Unique Parasite Strain Causes Atypical Leishmaniasis Cases in Brazil
Researchers have found cases of atypical cutaneous leishmaniasis (ACL) in northeast Brazil are caused by distinct strains of Leishmania braziliensis.
A recent study of patients with atypical cutaneous leishmaniasis (ACL) in northeast Brazil has shown that these cases are caused by distinct strains of Leishmania braziliensis. Luiz Henrique Guimarães, from the Federal University of Bahia, Salvador, Brazil, and colleagues, published the results of their study online in PLOS Neglected Tropical Diseases.
Leishmaniasis is a parasitic disease found in parts of the tropics and subtropics, as well as in southern Europe. It is caused by the protozoan organism Leishmania braziliensis, which is transmitted by the bites of phlebotomine sand flies.
“ACL found in Northeast Brazil is caused by distinct genotypes of [Leishmania (Viannia]) braziliensis and presents a cytokine profile that departs from that in classical CL [localized cutaneous leishmaniasis] patients,” the authors wrote. “We think that differences in antigenic contents among parasites may be in part responsible for the variation in cytokine responses and possibly immunopathology between CL and ACL.”
In the New World, Leishmania (Viannia) braziliensis is the main species of the organism that causes American tegumentary leishmaniasis (ATL), of which four main forms occur in Brazil: CL, mucosal leishmaniasis (ML), disseminated leishmaniasis (DL), and diffuse cutaneous leishmaniasis (DCL).
However, according to the authors, cases of atypical cutaneous leishmaniasis (ACL) have been increasingly reported in northeast Brazil that typically do not fit into any of the four categories of ATL. Previously, scientists have suspected that these atypical cases occurred in patients with underlying predisposing conditions, such as immunosuppression, chronic disease, or pregnancy. However, most patients with ACL do not have such underlying conditions.
With this in mind, the researchers conducted a study to better understand the differences between ACL and ATL. They collected clinical data, as well as samples of blood and skin, in order to examine the genetics of the parasite infecting each patient and the patients’ immune responses to the disease.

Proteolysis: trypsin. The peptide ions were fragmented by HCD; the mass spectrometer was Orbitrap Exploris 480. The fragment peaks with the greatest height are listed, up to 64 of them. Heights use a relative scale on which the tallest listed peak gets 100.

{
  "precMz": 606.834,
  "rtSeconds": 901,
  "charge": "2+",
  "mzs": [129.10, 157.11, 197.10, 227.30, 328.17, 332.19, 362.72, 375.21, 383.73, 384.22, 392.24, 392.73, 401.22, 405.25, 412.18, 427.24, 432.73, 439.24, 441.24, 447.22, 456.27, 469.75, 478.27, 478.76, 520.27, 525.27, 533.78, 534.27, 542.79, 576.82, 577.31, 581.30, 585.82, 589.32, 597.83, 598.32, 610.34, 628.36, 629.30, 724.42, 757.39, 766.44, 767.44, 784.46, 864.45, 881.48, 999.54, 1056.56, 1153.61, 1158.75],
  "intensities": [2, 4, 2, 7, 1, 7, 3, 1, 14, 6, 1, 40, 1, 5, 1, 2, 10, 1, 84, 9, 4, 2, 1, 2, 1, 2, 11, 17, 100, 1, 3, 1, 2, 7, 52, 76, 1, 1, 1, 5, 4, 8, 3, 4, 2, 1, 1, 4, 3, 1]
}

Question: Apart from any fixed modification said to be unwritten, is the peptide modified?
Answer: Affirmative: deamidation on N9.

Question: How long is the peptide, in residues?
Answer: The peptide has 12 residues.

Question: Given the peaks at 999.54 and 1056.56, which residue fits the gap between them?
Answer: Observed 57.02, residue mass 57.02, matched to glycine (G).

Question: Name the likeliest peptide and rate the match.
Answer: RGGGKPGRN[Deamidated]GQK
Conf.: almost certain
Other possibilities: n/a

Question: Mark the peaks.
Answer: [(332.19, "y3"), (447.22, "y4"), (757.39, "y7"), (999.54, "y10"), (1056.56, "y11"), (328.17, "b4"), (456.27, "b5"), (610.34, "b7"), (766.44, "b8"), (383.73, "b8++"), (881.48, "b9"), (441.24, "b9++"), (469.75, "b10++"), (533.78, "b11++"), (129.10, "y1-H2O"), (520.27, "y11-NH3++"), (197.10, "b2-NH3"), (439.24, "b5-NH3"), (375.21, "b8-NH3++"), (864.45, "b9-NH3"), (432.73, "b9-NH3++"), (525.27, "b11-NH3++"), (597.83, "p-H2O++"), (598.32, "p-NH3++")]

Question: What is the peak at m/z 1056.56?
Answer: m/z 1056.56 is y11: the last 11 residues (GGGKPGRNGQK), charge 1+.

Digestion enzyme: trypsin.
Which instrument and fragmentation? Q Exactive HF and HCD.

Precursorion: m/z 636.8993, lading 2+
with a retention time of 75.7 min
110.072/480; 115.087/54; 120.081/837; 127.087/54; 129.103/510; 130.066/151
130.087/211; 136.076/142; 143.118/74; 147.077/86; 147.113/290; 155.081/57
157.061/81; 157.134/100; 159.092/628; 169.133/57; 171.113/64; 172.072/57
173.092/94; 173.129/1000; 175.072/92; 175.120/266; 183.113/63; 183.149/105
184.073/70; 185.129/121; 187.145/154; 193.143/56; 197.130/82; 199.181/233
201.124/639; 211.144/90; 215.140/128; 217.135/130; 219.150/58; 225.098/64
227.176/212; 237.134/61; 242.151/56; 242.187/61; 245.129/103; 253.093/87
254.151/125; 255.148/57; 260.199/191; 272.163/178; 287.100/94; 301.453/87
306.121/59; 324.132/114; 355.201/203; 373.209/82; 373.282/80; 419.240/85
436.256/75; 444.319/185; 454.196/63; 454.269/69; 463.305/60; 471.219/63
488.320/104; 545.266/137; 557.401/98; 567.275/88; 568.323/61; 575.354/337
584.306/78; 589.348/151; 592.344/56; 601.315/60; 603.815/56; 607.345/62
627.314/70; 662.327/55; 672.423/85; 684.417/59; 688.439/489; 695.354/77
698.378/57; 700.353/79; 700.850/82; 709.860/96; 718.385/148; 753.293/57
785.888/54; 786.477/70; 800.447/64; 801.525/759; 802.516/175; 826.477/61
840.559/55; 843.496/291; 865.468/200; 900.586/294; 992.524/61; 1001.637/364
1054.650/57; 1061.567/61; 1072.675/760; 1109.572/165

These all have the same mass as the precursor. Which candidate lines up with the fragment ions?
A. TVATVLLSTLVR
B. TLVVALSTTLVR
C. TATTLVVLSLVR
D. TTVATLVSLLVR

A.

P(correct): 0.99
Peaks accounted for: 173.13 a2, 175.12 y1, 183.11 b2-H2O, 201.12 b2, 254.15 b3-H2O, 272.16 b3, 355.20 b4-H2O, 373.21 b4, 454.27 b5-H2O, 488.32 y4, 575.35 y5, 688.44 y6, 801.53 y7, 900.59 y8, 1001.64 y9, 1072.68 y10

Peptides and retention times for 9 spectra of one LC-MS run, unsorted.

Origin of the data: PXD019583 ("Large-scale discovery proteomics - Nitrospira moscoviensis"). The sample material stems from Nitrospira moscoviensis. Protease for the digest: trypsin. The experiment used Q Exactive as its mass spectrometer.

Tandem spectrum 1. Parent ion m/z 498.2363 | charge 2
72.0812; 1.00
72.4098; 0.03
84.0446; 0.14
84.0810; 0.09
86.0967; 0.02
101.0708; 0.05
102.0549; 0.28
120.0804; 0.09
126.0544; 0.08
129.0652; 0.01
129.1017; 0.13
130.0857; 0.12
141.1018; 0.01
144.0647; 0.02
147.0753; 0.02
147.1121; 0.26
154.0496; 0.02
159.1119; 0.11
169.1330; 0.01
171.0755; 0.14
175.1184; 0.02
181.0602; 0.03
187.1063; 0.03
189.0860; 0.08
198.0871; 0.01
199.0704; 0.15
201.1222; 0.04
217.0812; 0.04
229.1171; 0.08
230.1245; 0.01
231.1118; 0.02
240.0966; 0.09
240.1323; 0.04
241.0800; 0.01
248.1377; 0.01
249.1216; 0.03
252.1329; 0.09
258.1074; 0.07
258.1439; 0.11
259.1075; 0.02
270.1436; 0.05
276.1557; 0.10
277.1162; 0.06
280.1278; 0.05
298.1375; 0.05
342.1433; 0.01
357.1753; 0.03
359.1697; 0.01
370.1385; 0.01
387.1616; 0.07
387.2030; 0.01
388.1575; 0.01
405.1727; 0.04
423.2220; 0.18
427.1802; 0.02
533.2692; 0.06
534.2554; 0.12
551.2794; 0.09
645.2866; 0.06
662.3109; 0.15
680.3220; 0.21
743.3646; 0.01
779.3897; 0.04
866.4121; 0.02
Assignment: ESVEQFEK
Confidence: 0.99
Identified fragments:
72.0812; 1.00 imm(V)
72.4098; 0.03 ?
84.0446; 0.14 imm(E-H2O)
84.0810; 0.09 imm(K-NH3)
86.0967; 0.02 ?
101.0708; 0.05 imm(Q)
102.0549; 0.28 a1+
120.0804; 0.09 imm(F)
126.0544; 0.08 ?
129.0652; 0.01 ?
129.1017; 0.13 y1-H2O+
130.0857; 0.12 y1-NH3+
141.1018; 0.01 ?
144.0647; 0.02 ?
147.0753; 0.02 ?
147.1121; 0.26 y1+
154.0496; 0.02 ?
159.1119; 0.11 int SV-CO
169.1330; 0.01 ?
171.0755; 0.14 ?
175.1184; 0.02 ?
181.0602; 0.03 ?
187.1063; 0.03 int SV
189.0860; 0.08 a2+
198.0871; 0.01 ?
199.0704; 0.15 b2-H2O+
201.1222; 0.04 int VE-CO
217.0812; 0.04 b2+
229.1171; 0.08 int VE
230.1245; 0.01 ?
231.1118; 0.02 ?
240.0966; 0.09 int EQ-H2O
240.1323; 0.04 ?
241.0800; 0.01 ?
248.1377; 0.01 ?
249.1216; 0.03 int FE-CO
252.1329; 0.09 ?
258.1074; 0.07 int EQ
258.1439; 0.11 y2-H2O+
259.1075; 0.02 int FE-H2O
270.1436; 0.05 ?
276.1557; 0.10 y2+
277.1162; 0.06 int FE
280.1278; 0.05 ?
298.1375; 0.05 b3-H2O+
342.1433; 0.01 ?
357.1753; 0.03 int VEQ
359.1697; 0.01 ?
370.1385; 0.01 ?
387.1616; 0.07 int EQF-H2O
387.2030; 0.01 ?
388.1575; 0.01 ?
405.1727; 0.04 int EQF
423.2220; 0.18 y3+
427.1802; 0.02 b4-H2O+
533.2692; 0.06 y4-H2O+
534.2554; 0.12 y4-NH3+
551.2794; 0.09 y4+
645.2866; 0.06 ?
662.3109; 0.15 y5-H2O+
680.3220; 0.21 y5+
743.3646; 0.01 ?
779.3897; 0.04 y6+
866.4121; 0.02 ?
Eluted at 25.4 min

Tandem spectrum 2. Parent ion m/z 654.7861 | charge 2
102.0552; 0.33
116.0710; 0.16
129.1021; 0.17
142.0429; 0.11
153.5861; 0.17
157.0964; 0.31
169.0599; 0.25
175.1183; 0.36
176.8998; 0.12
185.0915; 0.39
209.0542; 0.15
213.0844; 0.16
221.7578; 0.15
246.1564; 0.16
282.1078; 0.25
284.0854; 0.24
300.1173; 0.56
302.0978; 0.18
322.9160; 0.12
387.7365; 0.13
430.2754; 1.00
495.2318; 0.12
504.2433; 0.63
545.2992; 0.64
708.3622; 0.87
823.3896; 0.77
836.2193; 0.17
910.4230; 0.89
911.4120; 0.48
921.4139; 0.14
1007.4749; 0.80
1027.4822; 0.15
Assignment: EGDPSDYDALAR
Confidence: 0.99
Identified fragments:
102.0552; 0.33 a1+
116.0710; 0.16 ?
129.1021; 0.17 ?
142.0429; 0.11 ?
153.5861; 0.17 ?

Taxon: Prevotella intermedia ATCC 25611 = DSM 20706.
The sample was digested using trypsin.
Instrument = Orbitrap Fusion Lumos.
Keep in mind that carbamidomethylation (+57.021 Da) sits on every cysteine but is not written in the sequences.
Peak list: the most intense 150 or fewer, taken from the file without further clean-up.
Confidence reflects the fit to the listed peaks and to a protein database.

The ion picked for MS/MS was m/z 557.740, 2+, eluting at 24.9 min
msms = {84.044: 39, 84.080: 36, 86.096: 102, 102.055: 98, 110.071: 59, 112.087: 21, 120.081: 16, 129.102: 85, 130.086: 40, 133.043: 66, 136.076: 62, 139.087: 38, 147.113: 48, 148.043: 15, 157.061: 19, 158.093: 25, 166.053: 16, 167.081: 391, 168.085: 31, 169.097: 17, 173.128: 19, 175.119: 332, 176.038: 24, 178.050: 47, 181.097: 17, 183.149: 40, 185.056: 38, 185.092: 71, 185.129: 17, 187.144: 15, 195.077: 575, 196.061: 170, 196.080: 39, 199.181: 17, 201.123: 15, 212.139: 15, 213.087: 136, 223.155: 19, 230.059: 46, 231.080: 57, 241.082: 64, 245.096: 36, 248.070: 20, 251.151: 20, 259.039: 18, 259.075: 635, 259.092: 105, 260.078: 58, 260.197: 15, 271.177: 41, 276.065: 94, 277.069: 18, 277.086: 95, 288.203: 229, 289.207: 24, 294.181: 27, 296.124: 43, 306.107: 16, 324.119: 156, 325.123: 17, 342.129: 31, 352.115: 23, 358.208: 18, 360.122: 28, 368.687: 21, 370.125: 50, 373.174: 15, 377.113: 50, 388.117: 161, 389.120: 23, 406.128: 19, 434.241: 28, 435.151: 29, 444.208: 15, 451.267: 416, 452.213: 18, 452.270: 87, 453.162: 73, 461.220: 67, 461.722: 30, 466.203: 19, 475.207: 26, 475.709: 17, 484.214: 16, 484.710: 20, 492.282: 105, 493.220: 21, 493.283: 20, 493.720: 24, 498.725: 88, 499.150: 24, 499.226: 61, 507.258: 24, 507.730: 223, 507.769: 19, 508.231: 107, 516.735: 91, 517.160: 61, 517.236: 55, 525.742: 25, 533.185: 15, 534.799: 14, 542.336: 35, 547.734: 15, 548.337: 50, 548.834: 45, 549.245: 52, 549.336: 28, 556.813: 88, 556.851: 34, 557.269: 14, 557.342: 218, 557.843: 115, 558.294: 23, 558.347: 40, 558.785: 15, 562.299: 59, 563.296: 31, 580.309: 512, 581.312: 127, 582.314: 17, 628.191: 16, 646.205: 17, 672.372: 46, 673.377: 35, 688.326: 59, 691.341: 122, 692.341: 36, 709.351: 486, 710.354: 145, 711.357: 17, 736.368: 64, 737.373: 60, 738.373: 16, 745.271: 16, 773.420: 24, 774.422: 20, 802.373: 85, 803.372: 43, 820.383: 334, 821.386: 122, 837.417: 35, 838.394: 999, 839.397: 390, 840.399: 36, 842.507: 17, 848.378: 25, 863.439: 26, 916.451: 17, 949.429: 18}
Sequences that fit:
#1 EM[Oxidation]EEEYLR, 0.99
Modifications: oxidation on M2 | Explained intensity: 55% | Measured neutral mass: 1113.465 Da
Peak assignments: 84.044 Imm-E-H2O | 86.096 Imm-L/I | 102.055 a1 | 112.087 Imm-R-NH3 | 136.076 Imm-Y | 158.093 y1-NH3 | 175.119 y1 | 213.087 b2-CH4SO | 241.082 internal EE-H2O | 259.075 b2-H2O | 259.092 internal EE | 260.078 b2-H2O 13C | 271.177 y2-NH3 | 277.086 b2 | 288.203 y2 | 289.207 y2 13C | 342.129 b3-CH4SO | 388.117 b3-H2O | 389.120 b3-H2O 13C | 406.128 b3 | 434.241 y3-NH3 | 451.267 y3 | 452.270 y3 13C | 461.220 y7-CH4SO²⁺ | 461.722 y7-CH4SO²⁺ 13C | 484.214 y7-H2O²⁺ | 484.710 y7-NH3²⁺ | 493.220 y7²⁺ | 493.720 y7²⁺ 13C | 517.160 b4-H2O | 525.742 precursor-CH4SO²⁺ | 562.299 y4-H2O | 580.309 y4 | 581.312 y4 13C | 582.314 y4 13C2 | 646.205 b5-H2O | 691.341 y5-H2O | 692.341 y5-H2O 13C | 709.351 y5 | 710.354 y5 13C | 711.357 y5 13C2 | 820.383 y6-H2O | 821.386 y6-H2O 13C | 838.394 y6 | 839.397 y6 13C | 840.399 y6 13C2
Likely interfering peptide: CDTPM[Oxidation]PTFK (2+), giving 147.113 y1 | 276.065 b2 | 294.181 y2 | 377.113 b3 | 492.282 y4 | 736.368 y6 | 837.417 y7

The results of the study showed that ACL involves genetically distinct L. braziliensis strains that seem to cause increased inflammatory responses in infected patients. Patients with ACL had significantly more lesions, especially above the waist, than those with CL had. The clinical course of ACL also lasted longer than CL did, and was more likely to be resistant to antimony-based treatment, which is the front-line treatment used in Brazil for leishmaniasis. The researchers found that, although almost 100% of initially refractory CL patients respond favourably to two courses of antimony therapy, more than 60% of those with ACL failed two courses of treatment.
They showed that cases of ACL in the northeast of Brazil are caused by a genetically distinct strain of L. braziliensis—the parasites that infected 62.5% of patients with ACL—had genetic variations seen only in these organisms that caused ACL, and not in those that caused CL. Levels of inflammatory cytokines in peripheral blood mononuclear cells also differed between patients with ACL and those with CL—patients with ACL had lower IFN-γ and higher IL-10 levels.
The authors suggested that this difference may favor parasite growth, and may also help to explain the exacerbated pathogenesis of ACL as well as its high rate of therapeutic failure.
"Precise identification of ACL is important because it usually does not readily respond to drugs commonly used to treat leishmaniasis in Brazil, but readily responds to other treatment options available," the authors concluded.
“These findings may contribute to our understanding of the pathogenesis of ACL, and ultimately to a more logical approach to management of this and other unusual forms of ATL.”
Dr. Parry graduated from the University of Liverpool, England in 1997 and is a board-certified veterinary pathologist. After 13 years working in academia, she founded Midwest Veterinary Pathology, LLC where she now works as a private consultant. She is passionate about veterinary education and serves on the Indiana Veterinary Medical Association’s Continuing Education Committee. She regularly writes continuing education articles for veterinary organizations and journals, and has also served on the American College of Veterinary Pathologists’ Examination Committee and Education Committee.
Feature Picture Source: Dr. Martin D. Hicklin / Centers for Disease Control and Prevention